Spray coverage in field tomato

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About Jason Deveau (Spray Guy)

Dr. Jason Deveau has been the OMAFRA Application Technology Specialist since '08. He researches and teaches methods to improve the safe, effective and efficient application of agricultural sprays in specialty crops, field crops and controlled environments. He is the co-administrator of Sprayers101, co-author of the Airblast101 Textbook, a slow cyclist and an even slower runner.

See all posts by Jason Deveau (Spray Guy).

Spraying field tomato is difficult – period.

In Ontario, early variety tomato canopies get very dense in July. The inner canopy is relatively still, humid, cool and a perfect environment for diseases such as late blight. It is challenging to deliver fungicides to the inner canopy and this can lead to inadequate disease control. Matters are slightly improved as the fruit grows and pulls the canopy open, and staked tomatoes might allow for the use of directed sprays, such as drop arms in staked peppers. But, there’s no getting around it – from a droplet’s perspective, it’s tough to get through the outer canopy.

Imagine you are a spray droplet trying to get inside this canopy.

Study 1 – Qualitative Observations

In August, 2011 we worked in a market garden operation in Bolton comparing the spray coverage from four different nozzle configurations. We used the growers typical spray parameters: a travel speed of 4.5 km/h (2.8 mph), an operating pressure of about 4 bar (60 psi), a boom height of 45 cm (18 in) above the ground, and a sprayer output of 550 L/ha (~60 gpa). To monitor spray coverage, water sensitive paper was placed face-up in the middle of the tomato canopy. This diagnostic tool turns from yellow to blue when contacted by spray.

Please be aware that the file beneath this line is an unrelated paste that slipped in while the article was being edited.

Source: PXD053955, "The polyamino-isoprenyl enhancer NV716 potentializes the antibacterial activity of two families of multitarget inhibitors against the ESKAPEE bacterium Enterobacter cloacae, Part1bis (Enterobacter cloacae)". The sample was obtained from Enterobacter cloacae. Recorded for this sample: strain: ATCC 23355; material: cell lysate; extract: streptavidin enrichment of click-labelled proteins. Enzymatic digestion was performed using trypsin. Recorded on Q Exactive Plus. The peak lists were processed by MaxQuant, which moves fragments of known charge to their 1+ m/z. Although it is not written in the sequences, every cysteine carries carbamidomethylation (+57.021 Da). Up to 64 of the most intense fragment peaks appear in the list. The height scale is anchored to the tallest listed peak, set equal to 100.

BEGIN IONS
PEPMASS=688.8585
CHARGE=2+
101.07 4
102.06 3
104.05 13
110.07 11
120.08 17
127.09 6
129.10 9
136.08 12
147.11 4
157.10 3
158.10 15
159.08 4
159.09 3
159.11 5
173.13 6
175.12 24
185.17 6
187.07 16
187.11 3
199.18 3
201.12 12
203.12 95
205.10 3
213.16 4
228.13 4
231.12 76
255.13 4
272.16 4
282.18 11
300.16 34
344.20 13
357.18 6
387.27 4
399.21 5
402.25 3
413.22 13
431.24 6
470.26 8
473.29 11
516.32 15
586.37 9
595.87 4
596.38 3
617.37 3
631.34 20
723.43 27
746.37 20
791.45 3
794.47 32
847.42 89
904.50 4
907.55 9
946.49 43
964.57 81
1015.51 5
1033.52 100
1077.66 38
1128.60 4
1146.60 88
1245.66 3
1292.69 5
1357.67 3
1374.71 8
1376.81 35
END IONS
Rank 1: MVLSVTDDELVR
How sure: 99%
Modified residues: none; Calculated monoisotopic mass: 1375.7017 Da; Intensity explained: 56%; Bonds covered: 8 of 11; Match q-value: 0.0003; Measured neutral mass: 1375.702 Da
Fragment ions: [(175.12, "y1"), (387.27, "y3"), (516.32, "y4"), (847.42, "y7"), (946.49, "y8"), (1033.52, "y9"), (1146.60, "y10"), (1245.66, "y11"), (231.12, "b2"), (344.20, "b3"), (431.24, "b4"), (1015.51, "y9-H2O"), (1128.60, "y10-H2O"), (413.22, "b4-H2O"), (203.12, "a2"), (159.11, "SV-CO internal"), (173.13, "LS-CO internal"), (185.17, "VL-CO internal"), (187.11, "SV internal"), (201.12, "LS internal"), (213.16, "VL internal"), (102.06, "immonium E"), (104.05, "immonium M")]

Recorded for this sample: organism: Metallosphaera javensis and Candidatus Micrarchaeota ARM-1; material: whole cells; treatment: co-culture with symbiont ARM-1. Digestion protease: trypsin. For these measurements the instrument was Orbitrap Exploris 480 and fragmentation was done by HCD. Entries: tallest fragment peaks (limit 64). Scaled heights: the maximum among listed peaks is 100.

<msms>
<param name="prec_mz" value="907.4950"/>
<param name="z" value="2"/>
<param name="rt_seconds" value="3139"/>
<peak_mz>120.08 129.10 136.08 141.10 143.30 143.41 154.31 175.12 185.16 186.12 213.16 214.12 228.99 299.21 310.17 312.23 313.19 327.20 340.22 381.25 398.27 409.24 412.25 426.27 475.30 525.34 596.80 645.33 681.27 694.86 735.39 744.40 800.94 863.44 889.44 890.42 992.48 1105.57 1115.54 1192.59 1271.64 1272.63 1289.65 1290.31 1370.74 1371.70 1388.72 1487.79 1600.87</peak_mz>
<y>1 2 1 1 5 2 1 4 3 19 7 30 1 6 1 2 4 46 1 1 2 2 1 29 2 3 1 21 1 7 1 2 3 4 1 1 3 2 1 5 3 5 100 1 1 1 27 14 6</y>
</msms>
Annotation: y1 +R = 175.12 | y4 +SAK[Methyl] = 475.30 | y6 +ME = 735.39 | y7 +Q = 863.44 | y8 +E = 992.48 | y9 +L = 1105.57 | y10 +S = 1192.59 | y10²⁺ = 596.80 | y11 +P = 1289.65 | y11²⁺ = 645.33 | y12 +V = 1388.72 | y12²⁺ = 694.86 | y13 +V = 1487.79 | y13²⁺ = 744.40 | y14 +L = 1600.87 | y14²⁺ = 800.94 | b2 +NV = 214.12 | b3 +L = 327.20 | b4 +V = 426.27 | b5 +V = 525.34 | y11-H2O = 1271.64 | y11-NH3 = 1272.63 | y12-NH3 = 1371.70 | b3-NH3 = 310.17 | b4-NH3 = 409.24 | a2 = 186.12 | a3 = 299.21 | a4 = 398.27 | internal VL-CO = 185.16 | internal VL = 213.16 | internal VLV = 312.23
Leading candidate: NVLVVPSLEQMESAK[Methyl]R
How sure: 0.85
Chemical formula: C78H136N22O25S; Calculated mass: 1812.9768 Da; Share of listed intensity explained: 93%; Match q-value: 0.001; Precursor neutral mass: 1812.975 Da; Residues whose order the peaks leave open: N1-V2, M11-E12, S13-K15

Water-sensitive paper at top of tomato canopy - easy to hit.
Water-sensitive paper at top of tomato canopy – easy to hit.

This particular sprayer was equipped with an air assist sleeve that blew a curtain of air into the canopy at about 100 km/h (65 mph) as indicated by an air speed monitor placed at the air outlet. When properly adjusted, air-assist booms have a number of benefits:

  • They part the outer canopy giving spray access to the inner canopy.
  • They rustle leaves to expose all surfaces to spray.
  • They permit the use of smaller droplets, which are more numerous and adhere to vertical surfaces, by entraining them and reducing drift.
  • They extend the spray window by permitting the applicator to operate in slightly higher ambient wind speeds.
Boom sprayer with air assist sleeve operating.
Boom sprayer with air assist sleeve operating.

We sprayed using the four different nozzle configurations, with and without air assist. Our goal was to make qualitative assessments (Good, Moderate, Poor), and here’s what we observed:

Nozzle Type / Sprayer OutputWith Air AssistWithout Air Assist
80 degree flat fans /~550 L/ha (60 g/ac)
  • Good coverage in upper canopy
  • Poor / Moderate canopy penetration
  • Low drift
  • Good coverage in upper canopy
  • Poor canopy penetration
  • Moderate drift
80 degree air induction flat fans /~550 L/ha (60 g/ac)
  • Inconsistent upper canopy coverage
  • Poor canopy penetration
  • “No” drift
  • Inconsistent upper canopy coverage
  • Poor canopy penetration